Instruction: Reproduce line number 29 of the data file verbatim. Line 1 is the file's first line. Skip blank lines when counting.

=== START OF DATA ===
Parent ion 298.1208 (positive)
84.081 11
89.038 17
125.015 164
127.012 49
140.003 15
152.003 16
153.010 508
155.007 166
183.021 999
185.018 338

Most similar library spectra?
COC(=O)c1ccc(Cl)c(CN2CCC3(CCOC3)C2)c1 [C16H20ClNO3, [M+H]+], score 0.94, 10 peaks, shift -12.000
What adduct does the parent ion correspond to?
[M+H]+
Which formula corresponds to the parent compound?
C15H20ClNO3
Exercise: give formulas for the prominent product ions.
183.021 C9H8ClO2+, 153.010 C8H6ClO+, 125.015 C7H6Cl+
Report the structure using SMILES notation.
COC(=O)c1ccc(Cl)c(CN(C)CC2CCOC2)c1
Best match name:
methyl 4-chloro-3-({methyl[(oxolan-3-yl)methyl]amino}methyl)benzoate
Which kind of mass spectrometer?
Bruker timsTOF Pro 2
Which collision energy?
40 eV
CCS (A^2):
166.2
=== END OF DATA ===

166.2